If the basic excise duty payable by the appellants was reduced under the Incentive Scheme as embodied in the Notification No. 198/76 dated 16.61976, the appellants should be automatically eligible for these concessions in respect of auxiliary duty. In accordance with the provisions of this Notification, the appellants were liable to pay only 67.50 per metric tonne in respect of excess clearances of goods falling under item 26AA(i) and Rs. 18.75 per metric tonne in respect of excess clearances of goods falling under item 26AA(v). Since the auxiliary excise duty is reckoned as a percentage of the effective basic excise duty, the appellants were liable to pay only 100% of the effective basic excise duty. That is to say, in respect of goods falling under item 26AA(i), the appellants were liable to pay only 67.50 per metric tonne as auxiliary excise duty and in respect of goods falling under item 26AA(v), the appellants were liable to pay only 18.75 per metric tonne as auxiliary excise duty. While the appellants were given the concessions under Notification No. 67/73 dated 1.3.1973 and No. 238/75 dt. 19.12.1975, they were denied the concessions under Notification No.198/76 dated 16.6.1976. The lower authorities have ignored the basis on which the auxiliary excise duty is levied, namely, that these duties are levied only as "percentage of duty leviable under the Act read with any Notification for the time being in force". The percentage of 100% as stated in Notifications should be applied only on the effective basic excise duty taking into account all the relevant Notifications issued under Rule 8. The Assistant Collector as well as the C.B.E.C.have wrongly denied the benefit of Notification No. 198/76 dated 16.6.1976 although this Notification has been issued under Rule 8 and accordingly it is required to be taken into account by levying the auxiliary excise duty.Indian Aluminium Co.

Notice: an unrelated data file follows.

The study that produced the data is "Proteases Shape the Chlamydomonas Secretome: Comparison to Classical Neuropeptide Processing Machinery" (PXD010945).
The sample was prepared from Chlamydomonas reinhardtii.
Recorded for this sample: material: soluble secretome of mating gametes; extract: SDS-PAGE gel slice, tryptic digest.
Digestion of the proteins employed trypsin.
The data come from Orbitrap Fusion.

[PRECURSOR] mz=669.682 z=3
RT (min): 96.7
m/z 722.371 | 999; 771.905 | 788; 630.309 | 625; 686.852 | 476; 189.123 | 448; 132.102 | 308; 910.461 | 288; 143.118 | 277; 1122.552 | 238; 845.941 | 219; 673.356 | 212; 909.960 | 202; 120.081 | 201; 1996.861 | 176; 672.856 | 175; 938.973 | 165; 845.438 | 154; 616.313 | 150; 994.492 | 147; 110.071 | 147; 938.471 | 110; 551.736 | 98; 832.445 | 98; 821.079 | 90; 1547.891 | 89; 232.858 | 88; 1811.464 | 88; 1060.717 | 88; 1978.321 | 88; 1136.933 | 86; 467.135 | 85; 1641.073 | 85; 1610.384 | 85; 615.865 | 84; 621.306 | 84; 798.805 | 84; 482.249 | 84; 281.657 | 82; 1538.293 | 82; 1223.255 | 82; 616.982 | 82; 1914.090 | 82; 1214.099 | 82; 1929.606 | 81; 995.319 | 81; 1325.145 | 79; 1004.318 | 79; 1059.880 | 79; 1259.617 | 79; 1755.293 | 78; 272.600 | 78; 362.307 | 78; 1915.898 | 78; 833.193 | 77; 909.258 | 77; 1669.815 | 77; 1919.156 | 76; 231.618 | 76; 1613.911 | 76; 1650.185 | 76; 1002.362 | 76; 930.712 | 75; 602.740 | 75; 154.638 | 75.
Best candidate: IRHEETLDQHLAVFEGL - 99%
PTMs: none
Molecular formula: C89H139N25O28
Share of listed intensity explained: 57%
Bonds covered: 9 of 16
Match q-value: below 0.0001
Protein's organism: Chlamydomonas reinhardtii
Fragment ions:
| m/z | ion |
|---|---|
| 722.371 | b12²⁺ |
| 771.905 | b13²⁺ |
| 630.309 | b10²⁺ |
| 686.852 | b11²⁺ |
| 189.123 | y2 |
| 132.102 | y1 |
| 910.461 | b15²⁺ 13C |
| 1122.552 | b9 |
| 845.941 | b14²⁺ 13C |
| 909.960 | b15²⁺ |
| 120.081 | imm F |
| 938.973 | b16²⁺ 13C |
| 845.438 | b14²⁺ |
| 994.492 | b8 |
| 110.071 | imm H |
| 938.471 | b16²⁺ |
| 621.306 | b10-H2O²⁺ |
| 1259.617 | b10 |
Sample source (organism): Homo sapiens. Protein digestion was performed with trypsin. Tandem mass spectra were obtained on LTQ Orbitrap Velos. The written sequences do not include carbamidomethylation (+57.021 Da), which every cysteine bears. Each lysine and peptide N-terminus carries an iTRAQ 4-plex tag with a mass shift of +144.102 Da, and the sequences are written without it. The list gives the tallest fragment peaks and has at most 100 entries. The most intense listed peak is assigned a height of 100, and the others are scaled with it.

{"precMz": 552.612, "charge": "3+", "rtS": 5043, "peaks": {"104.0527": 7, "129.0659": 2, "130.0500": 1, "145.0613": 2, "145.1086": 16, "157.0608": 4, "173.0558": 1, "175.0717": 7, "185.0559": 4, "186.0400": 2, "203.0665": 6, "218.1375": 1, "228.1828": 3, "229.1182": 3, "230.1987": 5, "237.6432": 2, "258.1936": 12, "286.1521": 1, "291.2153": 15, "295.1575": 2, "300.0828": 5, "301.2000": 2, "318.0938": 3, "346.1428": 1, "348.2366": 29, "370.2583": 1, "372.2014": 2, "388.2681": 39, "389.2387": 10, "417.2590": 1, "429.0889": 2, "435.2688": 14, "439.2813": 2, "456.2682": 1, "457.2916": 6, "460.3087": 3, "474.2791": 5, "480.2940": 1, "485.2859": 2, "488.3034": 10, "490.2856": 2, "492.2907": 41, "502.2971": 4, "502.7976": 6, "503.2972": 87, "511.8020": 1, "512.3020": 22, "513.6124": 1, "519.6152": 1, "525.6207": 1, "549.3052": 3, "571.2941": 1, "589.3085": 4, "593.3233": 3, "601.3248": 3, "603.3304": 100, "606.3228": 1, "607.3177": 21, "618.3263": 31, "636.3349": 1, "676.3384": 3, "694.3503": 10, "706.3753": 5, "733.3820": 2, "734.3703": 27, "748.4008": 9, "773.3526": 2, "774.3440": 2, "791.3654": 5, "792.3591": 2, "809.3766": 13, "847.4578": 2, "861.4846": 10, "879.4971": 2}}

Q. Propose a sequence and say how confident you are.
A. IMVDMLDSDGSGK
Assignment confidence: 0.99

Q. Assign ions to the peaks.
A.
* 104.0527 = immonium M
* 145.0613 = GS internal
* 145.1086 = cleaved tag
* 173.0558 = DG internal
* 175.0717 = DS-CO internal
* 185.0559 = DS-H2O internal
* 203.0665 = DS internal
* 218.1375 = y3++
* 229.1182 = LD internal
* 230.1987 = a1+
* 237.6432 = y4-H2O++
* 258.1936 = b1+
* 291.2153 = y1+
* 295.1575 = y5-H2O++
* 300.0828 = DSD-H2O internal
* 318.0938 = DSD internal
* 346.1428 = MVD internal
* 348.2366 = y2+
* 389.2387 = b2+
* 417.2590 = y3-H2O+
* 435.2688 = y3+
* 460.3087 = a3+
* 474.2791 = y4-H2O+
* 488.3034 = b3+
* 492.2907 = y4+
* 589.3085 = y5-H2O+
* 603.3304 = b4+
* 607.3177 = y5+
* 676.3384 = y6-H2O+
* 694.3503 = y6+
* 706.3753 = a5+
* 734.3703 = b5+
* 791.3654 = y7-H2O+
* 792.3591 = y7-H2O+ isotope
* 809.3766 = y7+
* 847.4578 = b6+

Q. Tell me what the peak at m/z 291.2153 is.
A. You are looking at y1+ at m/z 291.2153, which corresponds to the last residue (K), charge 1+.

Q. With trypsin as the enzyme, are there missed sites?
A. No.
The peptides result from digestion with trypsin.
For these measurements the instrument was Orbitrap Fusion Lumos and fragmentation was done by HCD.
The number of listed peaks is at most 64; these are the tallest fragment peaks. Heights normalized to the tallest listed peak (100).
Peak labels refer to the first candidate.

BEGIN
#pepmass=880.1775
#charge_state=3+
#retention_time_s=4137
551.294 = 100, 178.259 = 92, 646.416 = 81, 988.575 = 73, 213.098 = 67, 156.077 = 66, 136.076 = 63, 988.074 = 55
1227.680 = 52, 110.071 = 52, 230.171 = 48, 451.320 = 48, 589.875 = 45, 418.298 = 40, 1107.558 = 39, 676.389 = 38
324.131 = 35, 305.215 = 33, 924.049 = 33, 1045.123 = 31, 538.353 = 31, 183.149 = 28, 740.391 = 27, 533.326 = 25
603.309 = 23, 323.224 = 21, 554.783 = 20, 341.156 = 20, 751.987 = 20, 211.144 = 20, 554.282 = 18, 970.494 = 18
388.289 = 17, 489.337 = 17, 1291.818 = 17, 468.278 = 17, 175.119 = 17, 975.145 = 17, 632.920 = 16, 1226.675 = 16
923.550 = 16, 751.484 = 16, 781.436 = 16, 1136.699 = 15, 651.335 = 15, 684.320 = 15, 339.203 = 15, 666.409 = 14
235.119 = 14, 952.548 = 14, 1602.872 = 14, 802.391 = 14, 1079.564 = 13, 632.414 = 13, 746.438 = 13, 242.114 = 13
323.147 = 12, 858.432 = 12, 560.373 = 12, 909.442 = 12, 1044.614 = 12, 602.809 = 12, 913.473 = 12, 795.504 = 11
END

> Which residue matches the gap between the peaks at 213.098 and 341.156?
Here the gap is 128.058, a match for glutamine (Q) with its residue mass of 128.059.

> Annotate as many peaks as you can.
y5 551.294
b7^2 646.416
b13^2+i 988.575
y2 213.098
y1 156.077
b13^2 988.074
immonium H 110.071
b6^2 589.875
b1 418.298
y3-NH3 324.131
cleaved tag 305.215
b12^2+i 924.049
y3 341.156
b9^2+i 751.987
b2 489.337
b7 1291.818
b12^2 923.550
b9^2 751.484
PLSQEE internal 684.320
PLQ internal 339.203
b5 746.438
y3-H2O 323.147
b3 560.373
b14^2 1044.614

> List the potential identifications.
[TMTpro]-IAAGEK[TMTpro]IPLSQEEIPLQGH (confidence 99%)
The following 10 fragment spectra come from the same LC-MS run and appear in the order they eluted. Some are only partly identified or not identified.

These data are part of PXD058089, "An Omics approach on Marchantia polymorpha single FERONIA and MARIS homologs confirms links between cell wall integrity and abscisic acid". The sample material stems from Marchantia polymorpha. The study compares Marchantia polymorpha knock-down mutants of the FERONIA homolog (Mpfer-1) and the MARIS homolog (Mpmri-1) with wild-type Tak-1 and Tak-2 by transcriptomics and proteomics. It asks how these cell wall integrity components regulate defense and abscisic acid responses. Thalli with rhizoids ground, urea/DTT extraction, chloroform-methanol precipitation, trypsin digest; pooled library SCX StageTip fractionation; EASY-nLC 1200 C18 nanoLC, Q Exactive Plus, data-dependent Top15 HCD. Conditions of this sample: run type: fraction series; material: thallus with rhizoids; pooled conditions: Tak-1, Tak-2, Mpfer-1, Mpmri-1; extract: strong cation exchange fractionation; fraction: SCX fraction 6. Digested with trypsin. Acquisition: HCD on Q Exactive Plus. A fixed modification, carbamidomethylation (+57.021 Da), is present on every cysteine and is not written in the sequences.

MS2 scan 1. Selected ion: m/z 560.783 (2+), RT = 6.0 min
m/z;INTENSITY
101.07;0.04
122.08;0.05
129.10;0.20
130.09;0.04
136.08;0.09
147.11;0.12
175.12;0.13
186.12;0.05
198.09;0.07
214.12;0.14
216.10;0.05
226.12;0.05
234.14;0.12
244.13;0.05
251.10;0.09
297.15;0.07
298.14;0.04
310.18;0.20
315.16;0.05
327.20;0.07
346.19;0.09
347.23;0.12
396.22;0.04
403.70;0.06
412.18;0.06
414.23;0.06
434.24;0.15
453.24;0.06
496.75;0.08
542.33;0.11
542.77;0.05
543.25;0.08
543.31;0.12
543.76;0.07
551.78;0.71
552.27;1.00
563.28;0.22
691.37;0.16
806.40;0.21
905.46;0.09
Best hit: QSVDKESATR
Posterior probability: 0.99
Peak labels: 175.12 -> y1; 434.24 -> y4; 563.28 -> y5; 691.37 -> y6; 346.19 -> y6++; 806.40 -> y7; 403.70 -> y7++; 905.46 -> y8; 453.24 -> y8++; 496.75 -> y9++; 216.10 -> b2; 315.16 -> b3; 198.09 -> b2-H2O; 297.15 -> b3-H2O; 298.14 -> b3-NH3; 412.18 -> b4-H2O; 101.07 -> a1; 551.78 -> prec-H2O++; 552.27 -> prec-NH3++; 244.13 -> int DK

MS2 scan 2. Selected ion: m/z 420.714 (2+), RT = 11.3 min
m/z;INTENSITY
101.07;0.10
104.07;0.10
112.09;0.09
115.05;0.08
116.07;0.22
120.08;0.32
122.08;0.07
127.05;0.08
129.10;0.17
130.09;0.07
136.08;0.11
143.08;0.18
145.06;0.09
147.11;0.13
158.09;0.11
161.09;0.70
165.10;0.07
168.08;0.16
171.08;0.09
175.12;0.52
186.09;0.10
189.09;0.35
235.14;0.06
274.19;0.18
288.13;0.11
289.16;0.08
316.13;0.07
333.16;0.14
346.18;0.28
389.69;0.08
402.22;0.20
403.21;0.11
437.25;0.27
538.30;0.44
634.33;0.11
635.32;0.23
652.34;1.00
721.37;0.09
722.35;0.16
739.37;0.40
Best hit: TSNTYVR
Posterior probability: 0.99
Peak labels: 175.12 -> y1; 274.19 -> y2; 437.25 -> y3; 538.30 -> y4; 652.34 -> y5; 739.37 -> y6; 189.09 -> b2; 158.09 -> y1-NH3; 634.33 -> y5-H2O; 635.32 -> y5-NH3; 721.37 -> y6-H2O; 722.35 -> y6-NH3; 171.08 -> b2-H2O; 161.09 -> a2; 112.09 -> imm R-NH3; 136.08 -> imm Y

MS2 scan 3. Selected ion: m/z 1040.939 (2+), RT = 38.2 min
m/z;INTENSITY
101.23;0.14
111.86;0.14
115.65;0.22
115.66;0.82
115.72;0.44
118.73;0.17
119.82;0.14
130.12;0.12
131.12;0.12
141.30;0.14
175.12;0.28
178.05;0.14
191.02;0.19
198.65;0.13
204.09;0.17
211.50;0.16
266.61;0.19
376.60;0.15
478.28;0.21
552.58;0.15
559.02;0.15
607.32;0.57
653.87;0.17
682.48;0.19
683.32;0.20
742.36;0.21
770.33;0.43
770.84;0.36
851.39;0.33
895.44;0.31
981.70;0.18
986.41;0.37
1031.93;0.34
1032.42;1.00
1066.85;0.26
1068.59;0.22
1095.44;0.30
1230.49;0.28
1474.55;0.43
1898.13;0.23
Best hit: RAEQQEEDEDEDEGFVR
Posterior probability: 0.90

v. Union of India as reported in 1983 ELT P. 349 wherein the Delhi High Court had ruled that the Incentive Scheme exemption should cover both the basic excise duty and auxiliary duty under Notification No. 198/76.